# Homework Help: Hausdorff spaces

1. Nov 18, 2005

### TimNguyen

Hi all, here's the problem I'm working on.

Suppose (X,T) is a Hausdorff space and that f:(X,T) -> (Y,T') is a bijection such that f inverse is continuous.
1) Prove that (Y,T') is Hausdorff.
2) Suppose that (Y,T') is a Hausdorff space instead of (X,T). With the rest of the statement as given above, can we then prove that (X,T) is Hausdorff?

For 1), I could just show two distinct points in (X,T) such that there exists open sets U and V where x1 is in U, x2 is in V, where U intersect V = 0. From there, I map those distinct points onto Y, which will give unique f(x1) and f(x2) due to the bijection condition. Hence, I then map the U and V in a similar fashion which will lead to f(U) intersect f(V) = 0. It seems correct but I'm still not sure with this proof.

For 2), I don't think there's any difference in the statement if (Y,T') is Hausdorff instead of (X,T) but constructing a proof for the statement seems difficult...

2. Nov 18, 2005

### matt grime

f inverse is continuous thus f sends open sets to open sets, but f is not continuous so the situation is definitely not symmetric in the arguments so there IS a difference between 1 and 2.

your proof of 1 is wrong. Indeed you suppose that the hausdorff condition is true in X to produce U and V. You can't do that.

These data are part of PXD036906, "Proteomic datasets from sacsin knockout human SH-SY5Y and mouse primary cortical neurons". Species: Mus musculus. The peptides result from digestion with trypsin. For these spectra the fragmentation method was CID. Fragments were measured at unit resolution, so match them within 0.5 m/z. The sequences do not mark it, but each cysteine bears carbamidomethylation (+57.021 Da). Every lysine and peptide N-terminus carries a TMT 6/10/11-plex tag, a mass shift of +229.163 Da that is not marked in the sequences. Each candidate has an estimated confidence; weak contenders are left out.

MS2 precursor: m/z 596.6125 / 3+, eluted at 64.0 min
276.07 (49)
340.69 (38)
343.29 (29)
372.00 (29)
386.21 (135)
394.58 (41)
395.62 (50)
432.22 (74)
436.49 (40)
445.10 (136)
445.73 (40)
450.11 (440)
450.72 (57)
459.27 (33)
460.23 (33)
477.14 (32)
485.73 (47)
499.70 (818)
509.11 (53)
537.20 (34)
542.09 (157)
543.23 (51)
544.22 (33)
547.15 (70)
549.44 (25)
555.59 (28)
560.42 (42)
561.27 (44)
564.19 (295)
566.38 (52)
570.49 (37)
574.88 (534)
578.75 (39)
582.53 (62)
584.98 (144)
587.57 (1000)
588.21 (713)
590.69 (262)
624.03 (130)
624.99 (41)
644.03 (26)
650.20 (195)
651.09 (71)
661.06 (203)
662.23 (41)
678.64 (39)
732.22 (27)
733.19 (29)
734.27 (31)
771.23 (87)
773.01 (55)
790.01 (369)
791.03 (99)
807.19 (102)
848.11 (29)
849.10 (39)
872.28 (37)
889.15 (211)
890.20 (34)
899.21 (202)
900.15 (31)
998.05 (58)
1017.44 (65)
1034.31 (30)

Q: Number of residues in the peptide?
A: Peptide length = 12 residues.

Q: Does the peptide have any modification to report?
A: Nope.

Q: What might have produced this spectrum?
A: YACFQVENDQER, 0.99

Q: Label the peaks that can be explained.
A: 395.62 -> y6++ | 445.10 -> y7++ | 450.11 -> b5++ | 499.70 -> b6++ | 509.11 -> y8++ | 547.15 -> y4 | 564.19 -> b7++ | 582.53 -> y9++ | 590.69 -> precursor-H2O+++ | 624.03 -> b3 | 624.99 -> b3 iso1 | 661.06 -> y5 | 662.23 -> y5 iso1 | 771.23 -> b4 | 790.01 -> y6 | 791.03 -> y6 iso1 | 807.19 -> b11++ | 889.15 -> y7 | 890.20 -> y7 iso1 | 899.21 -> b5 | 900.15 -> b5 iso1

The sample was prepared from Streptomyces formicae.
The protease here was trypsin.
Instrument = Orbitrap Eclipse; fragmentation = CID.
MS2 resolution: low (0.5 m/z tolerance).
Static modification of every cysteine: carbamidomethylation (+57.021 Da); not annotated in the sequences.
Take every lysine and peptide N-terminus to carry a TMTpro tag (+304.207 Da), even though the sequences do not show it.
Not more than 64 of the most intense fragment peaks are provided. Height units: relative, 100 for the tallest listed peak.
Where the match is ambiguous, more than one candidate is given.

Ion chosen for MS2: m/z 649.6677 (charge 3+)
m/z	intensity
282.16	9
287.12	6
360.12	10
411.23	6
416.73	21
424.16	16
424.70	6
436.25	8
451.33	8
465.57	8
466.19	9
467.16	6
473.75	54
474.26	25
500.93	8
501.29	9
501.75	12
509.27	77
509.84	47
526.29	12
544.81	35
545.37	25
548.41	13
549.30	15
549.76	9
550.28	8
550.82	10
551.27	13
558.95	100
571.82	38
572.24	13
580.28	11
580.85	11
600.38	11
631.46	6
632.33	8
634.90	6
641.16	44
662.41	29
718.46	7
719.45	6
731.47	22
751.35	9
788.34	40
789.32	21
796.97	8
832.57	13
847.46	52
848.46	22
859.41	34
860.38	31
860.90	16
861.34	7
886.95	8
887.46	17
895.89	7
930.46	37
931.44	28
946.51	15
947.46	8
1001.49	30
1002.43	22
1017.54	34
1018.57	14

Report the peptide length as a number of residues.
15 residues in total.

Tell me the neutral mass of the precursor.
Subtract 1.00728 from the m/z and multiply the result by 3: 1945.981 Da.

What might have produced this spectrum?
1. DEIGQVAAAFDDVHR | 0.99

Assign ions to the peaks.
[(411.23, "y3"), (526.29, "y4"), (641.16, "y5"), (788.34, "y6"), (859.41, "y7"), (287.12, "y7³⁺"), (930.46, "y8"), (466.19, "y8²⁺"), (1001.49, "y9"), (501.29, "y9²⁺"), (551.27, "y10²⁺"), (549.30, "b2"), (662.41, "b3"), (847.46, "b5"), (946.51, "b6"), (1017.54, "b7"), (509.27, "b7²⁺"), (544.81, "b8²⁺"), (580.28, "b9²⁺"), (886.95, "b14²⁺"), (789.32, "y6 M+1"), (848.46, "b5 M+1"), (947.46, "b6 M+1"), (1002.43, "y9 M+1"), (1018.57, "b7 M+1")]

3. Nov 18, 2005

### Palindrom

I believe that 2) is wrong. Hint: Think of the discrete topology on X to be (Y, T') with f=id.

4. Nov 18, 2005

### StatusX

To prove 1 you need to show that given any two points in X, there exist open sets U and V each containing one of these points and disjoint from each other. That is, pick two arbitrary points, and then construct the corresponding sets.

5. Nov 18, 2005

### Palindrom

You mean in Y.

6. Nov 18, 2005

### TimNguyen

Thanks for the help.

Yeah, I pretty much got the proof down but I was confused about the second part. I can't assume f is continuous judging from f inverse being continuous, so there's no way to prove that (X,T) is Hausdorff.

7. Nov 18, 2005

### matt grime

You must give an example to demonstrate that it fails (it might n ot fail, there might be another way to prove it.. there isn't, as it is false, and a counter example exists, but just because one proof fails doesn't mean all proofs fail).

If by 'got a proof down' for the first you meant the one you gave then it is wrong, as has been explained.

8. Nov 18, 2005

### StatusX

Yea, sorry about that. I'm used to the more reasonable way of doing this, by showing that if there's a continuous function from X to Y, then X is Hausdorff if Y is.

9. Nov 18, 2005

### Palindrom

So am I, to be honest. For some reason this exercise seems to be 'backwards'.

Edit: That's as long as the function is 1:1, of course.

Last edited: Nov 18, 2005